April 9th, 1860 – The Oldest Voice Recording

The phonautograph is the earliest known device for recording sound. Previously, tracings had been obtained of the sound-producing vibratory motions of tuning forks and other objects by physical contact with them, but not of actual sound waves as they propagated through air or other media. Invented by Frenchman Édouard-Léon Scott de Martinville, it was patented […]

June 2nd, 1896 – The “Birth Certificate” of Radio

Guglielmo Marconi, 1st Marquis of Marconi was an Italian inventor and electrical engineer, known for his pioneering work on long-distance radio transmission and for his development of Marconi’s law and a radio telegraph system. He is often credited as the inventor of radio, and he shared the 1909 Nobel Prize in Physics with Karl Ferdinand Braun “in […]

April 29th, 1882 – All Aboard the Electric Bus!

The Electromote was the world’s first vehicle run like a trolleybus, which was first presented to the public on April 29th, 1882, by its inventor Dr. Ernst Werner von Siemens in Halensee, a suburb of Berlin, Germany. The Elektromote operated from April 29th to June 13th, 1882, on a 540 m (591 yard) trail-track starting at […]

April 19th, 1919 – Man Survives Jumping Out of Airplane!

Leslie Leroy Irvin was born in Los Angeles and grew up to become a stunt-man for the fledgling Californian film industry; he had performed acrobatics on trapezes from balloons and then make descents using a parachute. Irvin made his first jump when aged fourteen. For a film called Sky High, he first jumped from an aircraft from […]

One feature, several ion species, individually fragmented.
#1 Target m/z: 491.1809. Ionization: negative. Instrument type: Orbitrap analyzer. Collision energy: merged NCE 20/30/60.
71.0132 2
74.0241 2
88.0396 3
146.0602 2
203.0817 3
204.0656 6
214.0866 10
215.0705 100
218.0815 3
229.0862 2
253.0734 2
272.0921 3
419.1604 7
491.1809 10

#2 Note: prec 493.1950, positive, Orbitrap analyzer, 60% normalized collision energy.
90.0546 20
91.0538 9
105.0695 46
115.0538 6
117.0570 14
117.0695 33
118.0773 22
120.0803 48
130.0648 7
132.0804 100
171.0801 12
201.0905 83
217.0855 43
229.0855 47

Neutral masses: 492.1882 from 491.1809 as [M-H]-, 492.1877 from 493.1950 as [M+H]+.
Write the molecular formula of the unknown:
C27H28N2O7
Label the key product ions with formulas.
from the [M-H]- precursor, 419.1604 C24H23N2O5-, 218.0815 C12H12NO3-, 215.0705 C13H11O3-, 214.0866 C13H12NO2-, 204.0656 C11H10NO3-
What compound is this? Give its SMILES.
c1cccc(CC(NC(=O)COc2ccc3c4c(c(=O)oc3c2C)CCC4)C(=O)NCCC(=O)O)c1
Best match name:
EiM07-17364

April 12th, 1937 – Britain Invents the Turbojet Engine

Air Commodore Sir Frank Whittle was an English Royal Air Force (RAF) engineer air officer. He is credited with single handedly inventing the turbojet engine. A patent was submitted by Maxime Guillaume in 1921 for a similar invention; however, this was technically unfeasible at the time. Whittle’s engines were developed some years earlier than those of […]

This Day in History – February 14th, 1876

Alexander Graham Bell was a professor of elocution at Boston University and tutor of deaf children while pursuing his own research into a method of telegraphy that could transmit multiple messages over a single wire simultaneously, a so-called “harmonic telegraph”. Bell formed a partnership with two of his students’ parents, including prominent Boston lawyer Gardiner […]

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